The Autobiography of an Octopus


At times, I feel fortunate to have eight arms. So, I can slap eight people at the same time.

Flourishing in the deep splendours of the oceans, I am a mysterious-looking creature which is fascinatingly glamourous. Yes, you guessed it right! I am an octopus, an eight-armed sea animal you have always found captivating and wondered about. Usually, I prefer to stay in the deep dark ocean and not make contact with humans. If I ever suspect danger, I release a toxic dark-coloured ink that confuses the one trying to chase me. This way, I run away from the danger. I don’t intend to kill that person though, because I don’t have a bad bone in my body. Jokes aside, the octopus doesn’t have any bones in the body. Since I am a solitary, reserved octopus, making me laugh is a tough job. It takes ten tickles to make me laugh.

I am not one of those respected Pacific Ocean octopuses which carry venom. They live for over 5 years and have venom that can cause paralysis. I am the common octopus. But beware! I also have venom that can cause problems to your body if I bite you. Many might be aware that I have three hearts. Two pump blood to the gills, while the third circulates blood to the other organs. I am also extremely brainy, with total nine brains in my body! Plus, two-thirds of my brain is in my arms. Thus, all of them have a mind of their own. I flourish in the Atlantic Ocean. If I ever decide to rob a bank, I will be well-armed.

Aristotle, that Greek fella whom you all admire, believed that we octopuses are not smart at all. But studies have proven that we are one of the most intelligent creatures on the earth. Not to brag, but we are smarter than a 5th grader. Problem-solving and maze experiments that humans did prove that we have a good memory. If trained, we can differentiate between shapes and solve puzzles.

Now hiding under some rocks in the wait for the evening, let me narrate my story to you and open up the secrets of the octopus. I came into this world when I hatched out of my egg. Then, I was a so-called ‘larva’. I could barely see and move. When I looked around, all I saw was a giant octopus, whom I supposed was my mother, approaching me. She hugged the thousands of larvae, whom I thought were my siblings, around me. Soon, my mother fed me baby crabs. After two days of hatching, my mother met her death. From then on, I had to live all by myself. I taught myself to hunt, eat food and stay away from predators. Since swimming is exhausting and I crawl slowly, I prefer to camouflage with the background to avoid my predators. I used to roam in the waters all by myself usually but I kept in contact with some of my siblings. At times, I used to lend them a hand in hunting.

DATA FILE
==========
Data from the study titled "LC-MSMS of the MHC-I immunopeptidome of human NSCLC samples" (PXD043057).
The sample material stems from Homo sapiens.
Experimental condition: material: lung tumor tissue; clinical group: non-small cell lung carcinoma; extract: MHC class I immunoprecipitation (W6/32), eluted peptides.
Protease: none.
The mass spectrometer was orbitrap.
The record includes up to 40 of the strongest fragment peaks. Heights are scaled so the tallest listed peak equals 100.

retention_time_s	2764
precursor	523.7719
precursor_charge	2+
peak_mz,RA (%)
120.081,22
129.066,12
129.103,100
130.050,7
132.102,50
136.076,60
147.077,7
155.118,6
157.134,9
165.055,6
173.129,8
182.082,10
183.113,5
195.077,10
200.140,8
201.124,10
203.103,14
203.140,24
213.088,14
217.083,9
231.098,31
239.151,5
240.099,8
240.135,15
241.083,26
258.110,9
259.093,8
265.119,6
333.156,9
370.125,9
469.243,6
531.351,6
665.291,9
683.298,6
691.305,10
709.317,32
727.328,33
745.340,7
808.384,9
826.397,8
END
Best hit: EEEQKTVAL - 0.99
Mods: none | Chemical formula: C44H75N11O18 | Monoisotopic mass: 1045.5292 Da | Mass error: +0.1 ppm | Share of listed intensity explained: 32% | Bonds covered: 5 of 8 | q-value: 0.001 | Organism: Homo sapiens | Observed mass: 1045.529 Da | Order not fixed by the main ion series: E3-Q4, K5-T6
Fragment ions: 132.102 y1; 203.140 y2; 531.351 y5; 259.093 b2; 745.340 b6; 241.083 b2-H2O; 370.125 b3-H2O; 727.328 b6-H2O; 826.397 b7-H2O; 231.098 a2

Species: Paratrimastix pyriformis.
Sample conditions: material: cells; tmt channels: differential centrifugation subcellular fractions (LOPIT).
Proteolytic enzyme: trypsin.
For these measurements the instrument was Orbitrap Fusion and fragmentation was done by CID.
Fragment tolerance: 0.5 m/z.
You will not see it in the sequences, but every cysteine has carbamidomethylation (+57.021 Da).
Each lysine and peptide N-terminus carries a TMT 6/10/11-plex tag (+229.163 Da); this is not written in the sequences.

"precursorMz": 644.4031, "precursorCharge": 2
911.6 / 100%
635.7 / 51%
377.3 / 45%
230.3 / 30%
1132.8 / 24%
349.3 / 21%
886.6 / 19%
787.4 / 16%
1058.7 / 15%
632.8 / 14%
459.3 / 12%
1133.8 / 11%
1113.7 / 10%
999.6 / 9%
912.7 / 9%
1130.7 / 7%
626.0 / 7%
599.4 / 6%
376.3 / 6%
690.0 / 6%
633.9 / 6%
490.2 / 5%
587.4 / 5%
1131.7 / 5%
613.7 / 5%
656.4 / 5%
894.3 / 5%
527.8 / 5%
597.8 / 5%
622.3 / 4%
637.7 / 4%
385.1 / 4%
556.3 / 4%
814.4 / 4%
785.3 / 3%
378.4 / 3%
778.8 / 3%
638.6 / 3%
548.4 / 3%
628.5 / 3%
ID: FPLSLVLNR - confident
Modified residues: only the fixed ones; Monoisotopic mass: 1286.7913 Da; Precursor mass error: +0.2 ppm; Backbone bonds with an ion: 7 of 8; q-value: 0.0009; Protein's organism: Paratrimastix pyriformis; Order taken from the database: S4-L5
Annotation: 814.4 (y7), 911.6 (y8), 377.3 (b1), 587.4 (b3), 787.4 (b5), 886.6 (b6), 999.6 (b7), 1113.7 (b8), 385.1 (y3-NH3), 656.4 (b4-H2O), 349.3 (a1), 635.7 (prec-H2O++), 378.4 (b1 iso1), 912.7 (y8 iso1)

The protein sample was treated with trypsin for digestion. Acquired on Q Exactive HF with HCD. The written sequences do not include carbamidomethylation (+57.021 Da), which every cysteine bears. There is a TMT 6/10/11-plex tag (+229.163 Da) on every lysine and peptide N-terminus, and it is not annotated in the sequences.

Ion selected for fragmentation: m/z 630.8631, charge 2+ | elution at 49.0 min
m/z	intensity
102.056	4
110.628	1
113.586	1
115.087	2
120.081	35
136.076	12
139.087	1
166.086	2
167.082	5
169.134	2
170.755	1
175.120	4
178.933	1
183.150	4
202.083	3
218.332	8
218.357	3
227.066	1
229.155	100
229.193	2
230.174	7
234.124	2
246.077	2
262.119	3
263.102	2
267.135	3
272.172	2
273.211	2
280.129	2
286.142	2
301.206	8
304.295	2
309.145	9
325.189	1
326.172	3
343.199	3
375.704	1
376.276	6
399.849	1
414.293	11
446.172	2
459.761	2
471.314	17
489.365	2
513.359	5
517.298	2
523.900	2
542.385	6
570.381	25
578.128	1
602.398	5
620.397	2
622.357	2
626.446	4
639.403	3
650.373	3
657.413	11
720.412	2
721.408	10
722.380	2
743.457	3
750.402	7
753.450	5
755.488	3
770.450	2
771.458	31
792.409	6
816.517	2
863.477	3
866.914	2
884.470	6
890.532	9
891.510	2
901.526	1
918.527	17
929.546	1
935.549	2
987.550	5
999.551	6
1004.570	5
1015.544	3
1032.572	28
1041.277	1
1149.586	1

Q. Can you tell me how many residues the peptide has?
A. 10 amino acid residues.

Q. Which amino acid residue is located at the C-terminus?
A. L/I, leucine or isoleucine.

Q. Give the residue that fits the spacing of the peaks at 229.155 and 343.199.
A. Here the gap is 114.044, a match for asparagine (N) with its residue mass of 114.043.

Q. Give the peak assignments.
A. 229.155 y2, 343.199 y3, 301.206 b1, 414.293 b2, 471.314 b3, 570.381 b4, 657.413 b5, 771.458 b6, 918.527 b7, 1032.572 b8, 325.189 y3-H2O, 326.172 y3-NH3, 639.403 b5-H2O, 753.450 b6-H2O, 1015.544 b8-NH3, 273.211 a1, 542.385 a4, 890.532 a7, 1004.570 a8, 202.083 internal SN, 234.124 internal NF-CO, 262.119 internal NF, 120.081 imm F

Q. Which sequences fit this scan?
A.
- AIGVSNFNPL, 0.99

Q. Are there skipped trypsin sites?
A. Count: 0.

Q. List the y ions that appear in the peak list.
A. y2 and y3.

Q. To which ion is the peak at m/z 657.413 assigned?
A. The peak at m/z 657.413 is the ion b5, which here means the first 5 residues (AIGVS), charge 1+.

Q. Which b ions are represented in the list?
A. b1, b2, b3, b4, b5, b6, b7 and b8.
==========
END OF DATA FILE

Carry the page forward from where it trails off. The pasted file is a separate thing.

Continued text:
After a year, I was a fully-grown octopus. That time, I could hunt, stay away from my predators and survive in the tough world of the sea. Baby sharks and crabs would make a gustatory feat for me. I have encountered a human only once, and I had gotten scared at the sight of him. So, I immediately camouflaged under some rocks to not get noticed. Luckily, the human swam away after a moment. I have also seen some of my close friends get caged and hunted by humans. It was a sorry sight to watch them go.

I have also found my sweetheart, my mate. I will also lay eggs after about a week. Laying eggs will be a tiring thing since I will lay around 10,000 eggs, with the potential to make 80,000 legs. Till then, I will stay inactive and will mostly kill only one animal per day. I am eagerly waiting for my eggs and the day I will see my children. My death has neared, and I have turned old. My only wish for humans is that they maintain a healthy environment. Small fishes and crabs are my food. But, if they get polluted by the toxic garbage, other animals like me also suffer. This cycle of diet is endless.

Before I go hunting an animal for today’s meal, take a piece of advice from me: Be flexible, reach out, and cherish the sea life’s beauty.